Katori is situated in the northeastern part of Chiba Prefecture and is 15 km northeast of Narita International Airport and 67 km from Tokyo. It has a population of about 80,000 and covers an area of 262 km2. Located near the Tone River, which has a nostalgic atmosphere unique to riverside districts, Katori is abundant in water and greenery. With agriculture as its core industry, Katori City is one of the most prominent farming areas in Chiba Prefecture. Katori is also well known as the home of Inoh Tadataka (1745-1818), the man who created the first complete map of Japan. Additionally, many historic sites, as well as elements of traditional culture, still remain in the city, highlighting the rich history of Katori.
More than 2,000 years ago, people gathered around the Sea of Katori (Katorinoumi), an ancient inlet that flowed into the vast ocean, in search of fish and shellfish in the coastal regions and food in the mountains. They set up a shrine to pray for protection against natural disasters that threatened their livelihood and built a spiritually rich and peaceful society. This community eventually developed into what we know today as Katori City, with Sawara at its center.
In 1590, Tokugawa Ieyasu (1542-1616), the military ruler of Edo (present-day Tokyo), began a major public works project to prevent the frequent flooding of the Tone River. This was accomplished by changing its course so that it would flow into the Pacific Ocean at Choshi, instead of at its original outlet in Tokyo Bay. This project was completed in the mid-Edo period (1603-1867), 64 years after its start.
After the Tone River was diverted, connecting Katori with Edo, Sawara began to flourish and became known as the “kitchen of Edo.” Sawara became a leading distribution base and ambitious merchants traveled there from as far as the western Kansai region, fueling the rapid development of Sawara. It became so prosperous, that there is even an old humorous poem that reads, “Come see Sawara if you want to see Edo, as it is far better than Edo.”
Additionally, Sawara became a hub for water excursions. Kioroshi Chabune, a boat ride service on the Tone River used for visiting Katori Jingū Shrine, Kashima Jingū Shrine, and Ikisu Jingū Shrine, the three most renowned shrines in Kanto, also became incredibly popular, with 17,000 people using its service annually. However, this service came to an end after the 1832 eruption of Mt. Asama caused sediment to accumulate in the Tone River.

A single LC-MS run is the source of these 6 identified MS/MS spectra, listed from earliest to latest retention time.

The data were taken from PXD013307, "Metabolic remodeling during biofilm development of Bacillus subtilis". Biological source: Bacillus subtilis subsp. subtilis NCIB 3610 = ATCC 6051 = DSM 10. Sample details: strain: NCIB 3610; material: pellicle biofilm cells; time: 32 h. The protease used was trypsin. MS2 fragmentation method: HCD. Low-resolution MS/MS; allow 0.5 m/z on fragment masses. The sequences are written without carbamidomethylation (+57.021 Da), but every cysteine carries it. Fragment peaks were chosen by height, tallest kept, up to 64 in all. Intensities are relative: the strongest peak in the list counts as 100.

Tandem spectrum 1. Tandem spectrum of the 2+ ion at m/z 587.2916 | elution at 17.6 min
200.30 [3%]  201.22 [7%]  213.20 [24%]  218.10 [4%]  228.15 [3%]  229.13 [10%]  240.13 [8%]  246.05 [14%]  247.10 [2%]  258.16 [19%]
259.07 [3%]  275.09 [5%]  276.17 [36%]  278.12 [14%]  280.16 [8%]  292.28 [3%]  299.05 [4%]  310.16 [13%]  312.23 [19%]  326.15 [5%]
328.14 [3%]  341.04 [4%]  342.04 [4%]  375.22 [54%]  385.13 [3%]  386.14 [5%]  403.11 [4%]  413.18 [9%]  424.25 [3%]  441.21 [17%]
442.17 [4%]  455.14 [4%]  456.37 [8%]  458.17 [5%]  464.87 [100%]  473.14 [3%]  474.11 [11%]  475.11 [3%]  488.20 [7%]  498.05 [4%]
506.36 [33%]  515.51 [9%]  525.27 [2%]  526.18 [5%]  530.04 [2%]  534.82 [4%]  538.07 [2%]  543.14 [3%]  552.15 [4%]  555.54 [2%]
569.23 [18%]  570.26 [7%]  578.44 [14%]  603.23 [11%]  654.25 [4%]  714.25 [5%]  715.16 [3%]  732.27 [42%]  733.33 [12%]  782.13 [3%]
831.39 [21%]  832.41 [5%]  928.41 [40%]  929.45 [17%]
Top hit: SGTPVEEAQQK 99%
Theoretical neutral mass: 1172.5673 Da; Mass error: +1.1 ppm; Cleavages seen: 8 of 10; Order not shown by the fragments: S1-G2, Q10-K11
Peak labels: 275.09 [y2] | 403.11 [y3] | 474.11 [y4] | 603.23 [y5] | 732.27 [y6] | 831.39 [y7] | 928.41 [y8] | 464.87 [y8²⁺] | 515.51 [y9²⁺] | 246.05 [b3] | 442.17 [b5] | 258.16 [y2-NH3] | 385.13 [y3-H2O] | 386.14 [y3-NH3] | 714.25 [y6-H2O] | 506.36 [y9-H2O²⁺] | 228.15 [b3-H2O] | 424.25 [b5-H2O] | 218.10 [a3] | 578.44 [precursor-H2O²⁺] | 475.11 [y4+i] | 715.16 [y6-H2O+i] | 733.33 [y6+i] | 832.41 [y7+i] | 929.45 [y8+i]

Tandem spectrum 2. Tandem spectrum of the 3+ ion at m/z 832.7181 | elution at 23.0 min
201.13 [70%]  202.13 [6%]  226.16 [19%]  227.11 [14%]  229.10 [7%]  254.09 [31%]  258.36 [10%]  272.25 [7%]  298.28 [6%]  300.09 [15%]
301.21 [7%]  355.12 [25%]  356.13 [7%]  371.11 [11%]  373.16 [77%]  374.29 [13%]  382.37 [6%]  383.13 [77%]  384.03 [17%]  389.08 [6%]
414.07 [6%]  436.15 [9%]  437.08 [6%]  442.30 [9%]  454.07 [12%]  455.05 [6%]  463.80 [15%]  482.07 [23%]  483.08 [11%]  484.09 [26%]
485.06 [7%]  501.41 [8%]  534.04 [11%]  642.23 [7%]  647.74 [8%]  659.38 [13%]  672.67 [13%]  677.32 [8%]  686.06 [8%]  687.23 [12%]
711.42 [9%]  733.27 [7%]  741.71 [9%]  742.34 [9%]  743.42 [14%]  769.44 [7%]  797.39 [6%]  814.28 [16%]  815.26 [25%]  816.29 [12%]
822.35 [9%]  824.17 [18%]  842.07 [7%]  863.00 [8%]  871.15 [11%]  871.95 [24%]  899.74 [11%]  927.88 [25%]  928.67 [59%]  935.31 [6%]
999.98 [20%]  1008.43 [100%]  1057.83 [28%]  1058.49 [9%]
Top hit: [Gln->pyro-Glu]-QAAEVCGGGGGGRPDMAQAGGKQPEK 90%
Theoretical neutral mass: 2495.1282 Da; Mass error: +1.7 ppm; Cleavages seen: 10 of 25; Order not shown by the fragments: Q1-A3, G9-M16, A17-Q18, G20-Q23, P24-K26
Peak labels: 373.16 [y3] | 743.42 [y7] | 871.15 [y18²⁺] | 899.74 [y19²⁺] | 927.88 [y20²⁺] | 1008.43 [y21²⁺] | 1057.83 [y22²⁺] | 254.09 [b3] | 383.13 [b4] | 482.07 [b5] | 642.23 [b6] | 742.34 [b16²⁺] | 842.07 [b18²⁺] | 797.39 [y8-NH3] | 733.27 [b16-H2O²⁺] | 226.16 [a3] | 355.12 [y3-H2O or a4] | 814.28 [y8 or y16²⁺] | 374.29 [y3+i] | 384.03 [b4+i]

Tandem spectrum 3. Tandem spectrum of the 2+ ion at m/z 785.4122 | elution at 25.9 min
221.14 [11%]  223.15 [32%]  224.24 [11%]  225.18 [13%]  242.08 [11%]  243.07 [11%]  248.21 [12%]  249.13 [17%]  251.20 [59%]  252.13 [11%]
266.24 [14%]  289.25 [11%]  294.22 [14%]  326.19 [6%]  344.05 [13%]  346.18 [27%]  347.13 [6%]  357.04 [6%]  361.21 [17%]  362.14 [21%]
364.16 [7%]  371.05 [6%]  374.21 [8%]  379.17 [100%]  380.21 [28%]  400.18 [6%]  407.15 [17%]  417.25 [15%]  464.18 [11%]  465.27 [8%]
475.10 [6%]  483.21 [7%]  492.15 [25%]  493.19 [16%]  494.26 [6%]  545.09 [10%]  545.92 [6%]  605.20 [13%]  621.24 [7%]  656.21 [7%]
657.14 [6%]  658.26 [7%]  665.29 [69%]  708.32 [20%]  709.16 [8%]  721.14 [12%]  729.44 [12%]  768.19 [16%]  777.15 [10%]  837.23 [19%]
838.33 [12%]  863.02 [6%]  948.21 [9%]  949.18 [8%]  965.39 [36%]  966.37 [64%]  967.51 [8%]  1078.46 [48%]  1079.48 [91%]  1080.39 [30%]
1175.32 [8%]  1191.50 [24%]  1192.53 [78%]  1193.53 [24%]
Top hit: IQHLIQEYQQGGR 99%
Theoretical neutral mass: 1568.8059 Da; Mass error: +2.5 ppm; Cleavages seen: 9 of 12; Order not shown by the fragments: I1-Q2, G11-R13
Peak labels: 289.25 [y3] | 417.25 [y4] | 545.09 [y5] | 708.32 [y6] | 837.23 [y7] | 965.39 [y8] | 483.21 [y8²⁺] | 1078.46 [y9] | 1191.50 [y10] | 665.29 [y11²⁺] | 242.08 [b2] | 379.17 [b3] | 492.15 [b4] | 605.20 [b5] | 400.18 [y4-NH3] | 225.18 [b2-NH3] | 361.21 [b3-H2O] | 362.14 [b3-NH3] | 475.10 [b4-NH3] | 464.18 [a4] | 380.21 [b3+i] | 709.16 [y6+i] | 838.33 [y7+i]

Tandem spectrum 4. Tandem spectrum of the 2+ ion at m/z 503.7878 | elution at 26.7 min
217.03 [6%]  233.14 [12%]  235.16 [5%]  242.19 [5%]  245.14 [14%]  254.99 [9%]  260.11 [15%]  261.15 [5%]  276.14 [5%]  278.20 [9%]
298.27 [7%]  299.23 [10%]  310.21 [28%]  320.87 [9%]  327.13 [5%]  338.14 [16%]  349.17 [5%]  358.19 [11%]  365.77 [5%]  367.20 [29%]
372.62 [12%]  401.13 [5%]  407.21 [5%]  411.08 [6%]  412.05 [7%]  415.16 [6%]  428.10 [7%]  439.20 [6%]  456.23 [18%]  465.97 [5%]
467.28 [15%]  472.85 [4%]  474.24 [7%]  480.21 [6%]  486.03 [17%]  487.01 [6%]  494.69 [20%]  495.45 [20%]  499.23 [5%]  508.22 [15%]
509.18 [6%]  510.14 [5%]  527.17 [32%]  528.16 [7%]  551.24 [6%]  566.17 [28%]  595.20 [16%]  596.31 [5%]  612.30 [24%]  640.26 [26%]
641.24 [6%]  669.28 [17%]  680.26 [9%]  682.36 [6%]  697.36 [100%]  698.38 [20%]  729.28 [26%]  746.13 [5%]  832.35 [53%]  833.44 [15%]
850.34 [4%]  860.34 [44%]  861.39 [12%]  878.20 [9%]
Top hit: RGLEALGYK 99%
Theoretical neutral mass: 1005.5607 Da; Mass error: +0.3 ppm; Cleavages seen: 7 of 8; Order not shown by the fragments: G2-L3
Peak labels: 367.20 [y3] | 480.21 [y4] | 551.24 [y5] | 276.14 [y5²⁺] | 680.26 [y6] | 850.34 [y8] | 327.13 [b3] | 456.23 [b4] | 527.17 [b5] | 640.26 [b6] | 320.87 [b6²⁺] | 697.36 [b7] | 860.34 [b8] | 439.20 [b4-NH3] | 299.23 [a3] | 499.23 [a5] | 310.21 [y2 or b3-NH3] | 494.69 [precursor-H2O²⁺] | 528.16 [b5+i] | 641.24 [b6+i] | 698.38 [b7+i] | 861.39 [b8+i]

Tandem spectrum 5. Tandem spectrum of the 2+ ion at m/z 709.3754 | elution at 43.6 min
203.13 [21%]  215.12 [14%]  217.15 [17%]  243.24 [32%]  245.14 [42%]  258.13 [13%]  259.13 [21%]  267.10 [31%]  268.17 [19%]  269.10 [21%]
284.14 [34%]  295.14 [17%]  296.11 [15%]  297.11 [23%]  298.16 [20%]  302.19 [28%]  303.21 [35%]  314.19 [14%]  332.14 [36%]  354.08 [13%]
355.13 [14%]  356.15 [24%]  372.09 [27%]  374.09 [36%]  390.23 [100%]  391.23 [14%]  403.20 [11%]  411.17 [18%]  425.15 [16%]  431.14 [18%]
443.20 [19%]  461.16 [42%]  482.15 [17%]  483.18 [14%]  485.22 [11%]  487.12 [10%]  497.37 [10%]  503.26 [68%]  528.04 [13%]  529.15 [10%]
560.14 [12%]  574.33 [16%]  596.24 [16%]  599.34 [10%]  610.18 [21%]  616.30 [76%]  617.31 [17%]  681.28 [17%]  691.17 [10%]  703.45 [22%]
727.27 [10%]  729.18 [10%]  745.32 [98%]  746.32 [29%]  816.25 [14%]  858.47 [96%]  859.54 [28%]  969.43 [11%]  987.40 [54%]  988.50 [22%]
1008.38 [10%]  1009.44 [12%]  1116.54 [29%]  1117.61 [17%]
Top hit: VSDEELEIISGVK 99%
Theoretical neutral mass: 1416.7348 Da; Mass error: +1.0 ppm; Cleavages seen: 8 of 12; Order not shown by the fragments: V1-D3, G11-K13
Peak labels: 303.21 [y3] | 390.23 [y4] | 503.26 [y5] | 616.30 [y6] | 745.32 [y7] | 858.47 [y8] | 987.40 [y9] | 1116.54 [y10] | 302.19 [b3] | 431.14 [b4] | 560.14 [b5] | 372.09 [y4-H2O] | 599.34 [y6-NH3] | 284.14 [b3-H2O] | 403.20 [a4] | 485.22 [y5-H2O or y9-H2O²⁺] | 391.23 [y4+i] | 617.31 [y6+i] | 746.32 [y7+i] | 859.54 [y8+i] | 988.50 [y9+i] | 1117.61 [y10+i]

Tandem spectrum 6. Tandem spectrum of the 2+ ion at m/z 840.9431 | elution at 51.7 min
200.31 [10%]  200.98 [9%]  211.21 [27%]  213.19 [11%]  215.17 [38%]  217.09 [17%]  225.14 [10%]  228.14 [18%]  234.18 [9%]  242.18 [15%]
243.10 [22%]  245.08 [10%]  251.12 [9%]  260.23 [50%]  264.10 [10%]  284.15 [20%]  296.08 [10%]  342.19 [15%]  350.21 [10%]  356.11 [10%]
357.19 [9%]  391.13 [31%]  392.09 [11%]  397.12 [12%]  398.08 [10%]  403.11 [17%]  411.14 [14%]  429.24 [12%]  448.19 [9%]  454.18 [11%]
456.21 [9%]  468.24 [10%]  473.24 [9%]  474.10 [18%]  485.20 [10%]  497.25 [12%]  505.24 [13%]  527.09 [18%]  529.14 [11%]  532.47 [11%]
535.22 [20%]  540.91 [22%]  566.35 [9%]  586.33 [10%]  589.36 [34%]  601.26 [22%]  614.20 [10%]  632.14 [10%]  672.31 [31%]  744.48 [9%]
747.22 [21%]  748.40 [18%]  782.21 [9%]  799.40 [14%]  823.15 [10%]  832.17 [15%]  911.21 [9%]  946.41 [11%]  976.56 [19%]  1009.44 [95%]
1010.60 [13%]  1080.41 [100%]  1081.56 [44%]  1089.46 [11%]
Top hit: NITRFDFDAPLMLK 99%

Yet, despite its remarkable prosperity, water transportation gradually declined in Sawara, as an increasing number of people began to use automobiles in the early Showa period (1926-1989). Although a new boat ride service touring Sawara, Itako, and Kashima was popular, the completion of Suigo-Ōhashi Bridge in 1936, which crosses the Tone River and connects Chiba Prefecture and Ibaraki Prefecture, further paved the way to the era of motorization, leading to the demise of water excursions.
However, Sawara has continued to prosper as a well-known year-round tourist destination. The Sawara Grand Festival, which originated from Sawara’s water culture during the Edo period, has since become much more deeply rooted in the local residents. It is now one of the main tourist attractions. Suigo Sawara Ayame Park, which opened in 1969 in conjunction with the land development of Shinshima district, is famous for its Iris Festival, which is held every June. In the 1990s, local officials and residents began to work together to promote tourism in an effort to revitalize the local communities. As a first step, they cleaned up the Ono River, which runs through Sawara’s Historical District, and successfully restored old merchant houses as valuable historic facilities. As a result, the magnificent scenery of Sawara’s Historical District has been designated by the national government as an Important Preservation District for Groups of Traditional Buildings.
Historically and culturally rich, Sawara has the nostalgic atmosphere of a prosperous town that was pivotal to Edo’s success. With so much to see, do, and experience in Sawara, we encourage you to check our city out. We look forward to your visit!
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